How to play Blu-ray in Linux

If you’ve been using Linux a while you may remember when DVDs first hit the scene and due to copy protection Linux couldn’t play them. When the CSS (Content Scramble System) was eventually reverse engineered it didn’t take long for DVD support to be added to Linux though it took jumping through a few hoops to get it to work.

Blu-ray is at that stage now. The protection mechanism has been reverse engineered and the keys to decrypt discs are out there. Media players like mplayer and VLC can even playback the file formats natively. But it’s not a point-and-click affair just yet and it won’t be for a while.

Playing The Fifth Element Blu-Ray under Ubuntu 11.04 with VDPAU acceleration.

However if you feel like getting your hands dirty with a fun project – not to mention the pleasure of seeing your legitimately owned Blu-rays play back on Linux – here’s what you have to do.
Note the following assumes a good level of knowledge and experience with Linux at the command-line so brush up on your terminal-fu and grab your favourite Blu-ray discs!

The hard way

We’ll start with the hard way because following it will provide a great insight into how Blu-ray protection works. That and you’ll really appreciate the easy way when you get to it. For our own testing we used three Blu-ray discs under Ubuntu 11.04: Batman Begins The Fifth Element and Firefly Season 1.

Start by grabbing these tools:
DumpHD (or search ‘dumphd’ in Ubuntu’s Software Center)

These are all also conveniently listed here thanks to KenD00 on the Doom9 forums who wrote DumpHD.

Also make sure you have mplayer installed (“sudo apt-get install mplayer” or install from Software Center) and finally you need to grab an up-to-date Blu-ray key database – every disc has its own unique identifier and decrypting key. The main thread on the Doom9 forums for this is here. At the time of writing one of the more up-to-date databases can be found at this link.

If the Blu-ray you want to play has its key made public and in a database like this playback is pretty simple to do. First some preparation:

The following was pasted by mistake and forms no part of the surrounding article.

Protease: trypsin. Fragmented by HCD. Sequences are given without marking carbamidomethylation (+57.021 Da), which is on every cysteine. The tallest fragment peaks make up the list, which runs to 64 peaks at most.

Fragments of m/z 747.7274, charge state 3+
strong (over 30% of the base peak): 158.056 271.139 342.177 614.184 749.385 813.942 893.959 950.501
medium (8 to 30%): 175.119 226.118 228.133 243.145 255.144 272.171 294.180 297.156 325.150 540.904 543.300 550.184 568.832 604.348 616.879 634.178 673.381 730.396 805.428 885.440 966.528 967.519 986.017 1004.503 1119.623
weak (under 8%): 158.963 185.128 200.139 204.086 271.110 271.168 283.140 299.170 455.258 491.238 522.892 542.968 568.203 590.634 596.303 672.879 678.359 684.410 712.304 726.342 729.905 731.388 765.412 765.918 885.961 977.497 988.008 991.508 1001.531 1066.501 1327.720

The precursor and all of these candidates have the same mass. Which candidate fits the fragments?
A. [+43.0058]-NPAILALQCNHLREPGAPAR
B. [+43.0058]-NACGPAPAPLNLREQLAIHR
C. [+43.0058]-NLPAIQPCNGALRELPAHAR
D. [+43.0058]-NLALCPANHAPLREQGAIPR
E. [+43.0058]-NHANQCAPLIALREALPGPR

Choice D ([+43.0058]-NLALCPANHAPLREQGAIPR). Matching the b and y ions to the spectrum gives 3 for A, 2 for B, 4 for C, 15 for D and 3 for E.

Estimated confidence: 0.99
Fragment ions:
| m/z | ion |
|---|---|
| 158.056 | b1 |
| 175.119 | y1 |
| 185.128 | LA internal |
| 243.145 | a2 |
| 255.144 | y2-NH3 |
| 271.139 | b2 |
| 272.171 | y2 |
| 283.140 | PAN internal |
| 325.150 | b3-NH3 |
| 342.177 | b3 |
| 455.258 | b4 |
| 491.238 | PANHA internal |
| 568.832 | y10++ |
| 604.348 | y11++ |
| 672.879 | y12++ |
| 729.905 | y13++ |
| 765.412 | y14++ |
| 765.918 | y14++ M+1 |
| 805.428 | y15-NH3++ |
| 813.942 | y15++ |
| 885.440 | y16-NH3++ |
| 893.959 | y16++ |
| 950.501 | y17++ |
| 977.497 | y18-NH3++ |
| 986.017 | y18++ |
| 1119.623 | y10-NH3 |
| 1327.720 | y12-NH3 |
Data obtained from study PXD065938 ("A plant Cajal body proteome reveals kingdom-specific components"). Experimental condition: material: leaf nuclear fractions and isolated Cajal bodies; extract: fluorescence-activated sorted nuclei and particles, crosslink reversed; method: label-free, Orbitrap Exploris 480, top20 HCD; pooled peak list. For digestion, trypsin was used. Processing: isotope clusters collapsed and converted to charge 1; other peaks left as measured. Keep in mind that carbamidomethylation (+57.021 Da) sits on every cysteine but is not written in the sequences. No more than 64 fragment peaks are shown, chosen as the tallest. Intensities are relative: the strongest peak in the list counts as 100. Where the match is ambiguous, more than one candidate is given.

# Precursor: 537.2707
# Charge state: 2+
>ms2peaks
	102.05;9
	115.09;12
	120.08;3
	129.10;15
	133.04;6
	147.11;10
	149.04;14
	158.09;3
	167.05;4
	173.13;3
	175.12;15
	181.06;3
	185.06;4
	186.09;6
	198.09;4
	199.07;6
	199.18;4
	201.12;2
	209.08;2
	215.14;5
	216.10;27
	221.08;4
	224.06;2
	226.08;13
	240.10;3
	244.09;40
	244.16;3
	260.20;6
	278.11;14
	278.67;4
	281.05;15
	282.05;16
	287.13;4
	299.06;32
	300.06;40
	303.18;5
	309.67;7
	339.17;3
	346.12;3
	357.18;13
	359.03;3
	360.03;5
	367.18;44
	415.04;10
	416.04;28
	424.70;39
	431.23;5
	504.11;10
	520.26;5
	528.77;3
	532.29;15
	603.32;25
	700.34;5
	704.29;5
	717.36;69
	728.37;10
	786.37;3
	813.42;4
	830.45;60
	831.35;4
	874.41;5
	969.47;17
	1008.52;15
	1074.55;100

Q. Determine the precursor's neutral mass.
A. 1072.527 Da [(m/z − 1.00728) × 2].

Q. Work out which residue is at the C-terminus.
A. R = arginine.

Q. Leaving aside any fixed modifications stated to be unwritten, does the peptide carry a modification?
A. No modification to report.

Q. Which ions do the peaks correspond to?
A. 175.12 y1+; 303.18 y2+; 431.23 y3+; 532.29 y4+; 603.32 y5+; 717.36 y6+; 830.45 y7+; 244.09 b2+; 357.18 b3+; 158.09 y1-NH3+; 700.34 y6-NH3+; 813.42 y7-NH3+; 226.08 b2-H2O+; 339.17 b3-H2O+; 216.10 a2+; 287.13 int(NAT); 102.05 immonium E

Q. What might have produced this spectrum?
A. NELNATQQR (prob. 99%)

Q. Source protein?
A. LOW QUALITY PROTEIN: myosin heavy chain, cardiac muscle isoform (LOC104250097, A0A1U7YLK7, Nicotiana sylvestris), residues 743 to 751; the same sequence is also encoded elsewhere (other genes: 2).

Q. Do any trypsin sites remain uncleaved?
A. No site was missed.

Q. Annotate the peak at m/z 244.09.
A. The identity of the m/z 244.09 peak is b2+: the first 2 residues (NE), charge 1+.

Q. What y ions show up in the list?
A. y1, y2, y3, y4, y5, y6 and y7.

* Install DumpHD from Ubuntu’s Software Center (or if you grabbed the archive decompress it)
* Create the DumpHD user directory: “mkdir ~/.dumphd”
* Decompress the whole BDVMDugger archive to ~/.dumphd
* Decompress aacskeys-0.4.0c.tar.gz to a temporary directory
* Copy the file ‘’ from the lib/linux32 or linux64 directory to /usr/lib
* Re-name the key database linked above from KEYDB.txt to KEYDB.cfg and copy to ~/.dumphd

DumpHD will first look at the KEYDB.cfg file for known keys and failing that automatically try and decrypt the key directly from the disc using aacskeys and BDVMdeugger.

To play a Blu-ray then do the following:
* Insert the Blu-ray you want to play and browse it via Naultius (or any other file manager)
* Find the BDMV/STREAM directory and find the largest .m2ts file (sort by size to find quickly) – this is the movie itself
* Play the file using DumpHD piping the output to a player like mplayer. For example: “dumphd –infile:BDMV/STREAM/00000.m2ts /media/BATMAN_BEGINS/ | mplayer -cache 8192 -aid 4353 -“

Note that trailing ‘-‘ for the output pipe your command won’t work without it! Also in the command you’ll see specifying the .m2ts file directly loading from the mount point under /media for the Blu-ray disc and telling mplayer to use the default English audio track. You can also use other flags like “-vo vdpau -vc ffh264vdpau” to enable accelerated VDPAU playback on Nvidia GPUs or “-lavdopts threads=4” to perform multi-threaded decoding on the CPU.

Alaternatively you can also run DumpHD stand-alone and use its GUI to rip the Blu-ray to your hard drive — but of course you need a lot of space for a disc (20G or more depending on the movie). You can then play the decrypted movie more simply with mplayer or VLC by just clicking on the .m2ts file.